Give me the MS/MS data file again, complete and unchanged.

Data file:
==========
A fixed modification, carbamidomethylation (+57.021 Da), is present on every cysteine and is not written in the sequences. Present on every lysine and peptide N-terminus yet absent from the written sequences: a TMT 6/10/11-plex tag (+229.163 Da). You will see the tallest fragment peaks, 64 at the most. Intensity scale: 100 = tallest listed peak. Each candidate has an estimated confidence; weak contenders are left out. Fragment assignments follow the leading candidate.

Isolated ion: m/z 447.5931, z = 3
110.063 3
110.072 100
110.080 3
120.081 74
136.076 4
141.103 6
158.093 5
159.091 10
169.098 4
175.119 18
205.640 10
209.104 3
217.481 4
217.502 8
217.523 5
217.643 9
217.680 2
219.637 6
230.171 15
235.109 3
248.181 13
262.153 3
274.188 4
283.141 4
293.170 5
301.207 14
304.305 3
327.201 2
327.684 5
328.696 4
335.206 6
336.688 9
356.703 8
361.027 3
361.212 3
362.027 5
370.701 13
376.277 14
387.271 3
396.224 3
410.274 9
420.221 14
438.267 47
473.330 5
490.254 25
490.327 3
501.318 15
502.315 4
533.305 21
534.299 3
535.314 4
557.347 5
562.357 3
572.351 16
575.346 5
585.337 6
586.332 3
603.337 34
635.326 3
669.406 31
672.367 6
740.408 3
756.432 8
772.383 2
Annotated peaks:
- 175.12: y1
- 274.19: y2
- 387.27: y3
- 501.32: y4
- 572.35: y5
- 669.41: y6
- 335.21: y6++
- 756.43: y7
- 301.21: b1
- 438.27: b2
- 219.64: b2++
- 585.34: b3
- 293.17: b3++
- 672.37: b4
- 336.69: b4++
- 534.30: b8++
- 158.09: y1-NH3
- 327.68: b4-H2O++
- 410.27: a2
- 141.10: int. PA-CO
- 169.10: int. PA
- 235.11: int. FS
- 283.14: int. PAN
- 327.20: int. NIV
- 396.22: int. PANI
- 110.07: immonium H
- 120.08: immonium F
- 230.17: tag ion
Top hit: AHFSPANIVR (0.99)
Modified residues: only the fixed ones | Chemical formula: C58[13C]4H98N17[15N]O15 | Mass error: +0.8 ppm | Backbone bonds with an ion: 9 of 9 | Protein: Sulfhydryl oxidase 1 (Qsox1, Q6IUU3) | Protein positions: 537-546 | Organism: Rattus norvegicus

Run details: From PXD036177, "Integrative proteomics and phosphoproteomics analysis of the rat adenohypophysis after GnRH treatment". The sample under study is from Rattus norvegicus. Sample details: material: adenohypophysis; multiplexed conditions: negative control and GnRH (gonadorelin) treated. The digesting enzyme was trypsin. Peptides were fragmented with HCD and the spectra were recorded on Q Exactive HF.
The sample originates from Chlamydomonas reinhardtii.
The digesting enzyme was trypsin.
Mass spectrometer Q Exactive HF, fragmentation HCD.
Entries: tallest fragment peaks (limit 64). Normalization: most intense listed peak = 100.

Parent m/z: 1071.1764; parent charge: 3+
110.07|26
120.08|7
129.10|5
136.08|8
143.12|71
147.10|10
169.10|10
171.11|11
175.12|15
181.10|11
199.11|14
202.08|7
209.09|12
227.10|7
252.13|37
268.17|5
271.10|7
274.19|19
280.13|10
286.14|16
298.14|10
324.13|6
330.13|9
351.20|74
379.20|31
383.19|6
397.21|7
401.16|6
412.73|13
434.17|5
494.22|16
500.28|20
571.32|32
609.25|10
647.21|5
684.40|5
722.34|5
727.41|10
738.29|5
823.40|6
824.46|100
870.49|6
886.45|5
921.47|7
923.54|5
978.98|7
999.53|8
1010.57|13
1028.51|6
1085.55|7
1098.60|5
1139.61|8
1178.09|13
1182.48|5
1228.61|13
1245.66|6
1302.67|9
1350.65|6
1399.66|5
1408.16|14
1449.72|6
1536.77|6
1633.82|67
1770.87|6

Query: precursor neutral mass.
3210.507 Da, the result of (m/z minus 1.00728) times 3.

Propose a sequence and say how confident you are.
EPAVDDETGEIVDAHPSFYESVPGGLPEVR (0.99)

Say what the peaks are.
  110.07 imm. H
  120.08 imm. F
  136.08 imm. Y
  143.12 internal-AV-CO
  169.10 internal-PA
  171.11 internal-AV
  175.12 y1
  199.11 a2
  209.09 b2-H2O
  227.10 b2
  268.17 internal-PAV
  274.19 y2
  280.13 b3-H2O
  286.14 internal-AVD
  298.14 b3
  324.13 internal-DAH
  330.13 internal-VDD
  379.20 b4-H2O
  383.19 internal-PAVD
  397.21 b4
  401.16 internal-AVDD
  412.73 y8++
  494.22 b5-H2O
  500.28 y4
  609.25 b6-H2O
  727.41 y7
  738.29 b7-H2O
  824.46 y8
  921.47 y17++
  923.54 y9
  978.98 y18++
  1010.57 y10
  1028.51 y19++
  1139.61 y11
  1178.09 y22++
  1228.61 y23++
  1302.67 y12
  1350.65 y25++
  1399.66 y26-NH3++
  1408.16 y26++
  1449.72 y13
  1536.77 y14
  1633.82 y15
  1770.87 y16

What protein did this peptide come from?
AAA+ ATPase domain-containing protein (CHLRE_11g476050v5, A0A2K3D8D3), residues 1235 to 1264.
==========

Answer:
A fixed modification, carbamidomethylation (+57.021 Da), is present on every cysteine and is not written in the sequences. Present on every lysine and peptide N-terminus yet absent from the written sequences: a TMT 6/10/11-plex tag (+229.163 Da). You will see the tallest fragment peaks, 64 at the most. Intensity scale: 100 = tallest listed peak. Each candidate has an estimated confidence; weak contenders are left out. Fragment assignments follow the leading candidate.

Isolated ion: m/z 447.5931, z = 3
110.063 3
110.072 100
110.080 3
120.081 74
136.076 4
141.103 6
158.093 5
159.091 10
169.098 4
175.119 18
205.640 10
209.104 3
217.481 4
217.502 8
217.523 5
217.643 9
217.680 2
219.637 6
230.171 15
235.109 3
248.181 13
262.153 3
274.188 4
283.141 4
293.170 5
301.207 14
304.305 3
327.201 2
327.684 5
328.696 4
335.206 6
336.688 9
356.703 8
361.027 3
361.212 3
362.027 5
370.701 13
376.277 14
387.271 3
396.224 3
410.274 9
420.221 14
438.267 47
473.330 5
490.254 25
490.327 3
501.318 15
502.315 4
533.305 21
534.299 3
535.314 4
557.347 5
562.357 3
572.351 16
575.346 5
585.337 6
586.332 3
603.337 34
635.326 3
669.406 31
672.367 6
740.408 3
756.432 8
772.383 2
Annotated peaks:
- 175.12: y1
- 274.19: y2
- 387.27: y3
- 501.32: y4
- 572.35: y5
- 669.41: y6
- 335.21: y6++
- 756.43: y7
- 301.21: b1
- 438.27: b2
- 219.64: b2++
- 585.34: b3
- 293.17: b3++
- 672.37: b4
- 336.69: b4++
- 534.30: b8++
- 158.09: y1-NH3
- 327.68: b4-H2O++
- 410.27: a2
- 141.10: int. PA-CO
- 169.10: int. PA
- 235.11: int. FS
- 283.14: int. PAN
- 327.20: int. NIV
- 396.22: int. PANI
- 110.07: immonium H
- 120.08: immonium F
- 230.17: tag ion
Top hit: AHFSPANIVR (0.99)
Modified residues: only the fixed ones | Chemical formula: C58[13C]4H98N17[15N]O15 | Mass error: +0.8 ppm | Backbone bonds with an ion: 9 of 9 | Protein: Sulfhydryl oxidase 1 (Qsox1, Q6IUU3) | Protein positions: 537-546 | Organism: Rattus norvegicus

Run details: From PXD036177, "Integrative proteomics and phosphoproteomics analysis of the rat adenohypophysis after GnRH treatment". The sample under study is from Rattus norvegicus. Sample details: material: adenohypophysis; multiplexed conditions: negative control and GnRH (gonadorelin) treated. The digesting enzyme was trypsin. Peptides were fragmented with HCD and the spectra were recorded on Q Exactive HF.
The sample originates from Chlamydomonas reinhardtii.
The digesting enzyme was trypsin.
Mass spectrometer Q Exactive HF, fragmentation HCD.
Entries: tallest fragment peaks (limit 64). Normalization: most intense listed peak = 100.

Parent m/z: 1071.1764; parent charge: 3+
110.07|26
120.08|7
129.10|5
136.08|8
143.12|71
147.10|10
169.10|10
171.11|11
175.12|15
181.10|11
199.11|14
202.08|7
209.09|12
227.10|7
252.13|37
268.17|5
271.10|7
274.19|19
280.13|10
286.14|16
298.14|10
324.13|6
330.13|9
351.20|74
379.20|31
383.19|6
397.21|7
401.16|6
412.73|13
434.17|5
494.22|16
500.28|20
571.32|32
609.25|10
647.21|5
684.40|5
722.34|5
727.41|10
738.29|5
823.40|6
824.46|100
870.49|6
886.45|5
921.47|7
923.54|5
978.98|7
999.53|8
1010.57|13
1028.51|6
1085.55|7
1098.60|5
1139.61|8
1178.09|13
1182.48|5
1228.61|13
1245.66|6
1302.67|9
1350.65|6
1399.66|5
1408.16|14
1449.72|6
1536.77|6
1633.82|67
1770.87|6

Query: precursor neutral mass.
3210.507 Da, the result of (m/z minus 1.00728) times 3.

Propose a sequence and say how confident you are.
EPAVDDETGEIVDAHPSFYESVPGGLPEVR (0.99)

Say what the peaks are.
  110.07 imm. H
  120.08 imm. F
  136.08 imm. Y
  143.12 internal-AV-CO
  169.10 internal-PA
  171.11 internal-AV
  175.12 y1
  199.11 a2
  209.09 b2-H2O
  227.10 b2
  268.17 internal-PAV
  274.19 y2
  280.13 b3-H2O
  286.14 internal-AVD
  298.14 b3
  324.13 internal-DAH
  330.13 internal-VDD
  379.20 b4-H2O
  383.19 internal-PAVD
  397.21 b4
  401.16 internal-AVDD
  412.73 y8++
  494.22 b5-H2O
  500.28 y4
  609.25 b6-H2O
  727.41 y7
  738.29 b7-H2O
  824.46 y8
  921.47 y17++
  923.54 y9
  978.98 y18++
  1010.57 y10
  1028.51 y19++
  1139.61 y11
  1178.09 y22++
  1228.61 y23++
  1302.67 y12
  1350.65 y25++
  1399.66 y26-NH3++
  1408.16 y26++
  1449.72 y13
  1536.77 y14
  1633.82 y15
  1770.87 y16

What protein did this peptide come from?
AAA+ ATPase domain-containing protein (CHLRE_11g476050v5, A0A2K3D8D3), residues 1235 to 1264.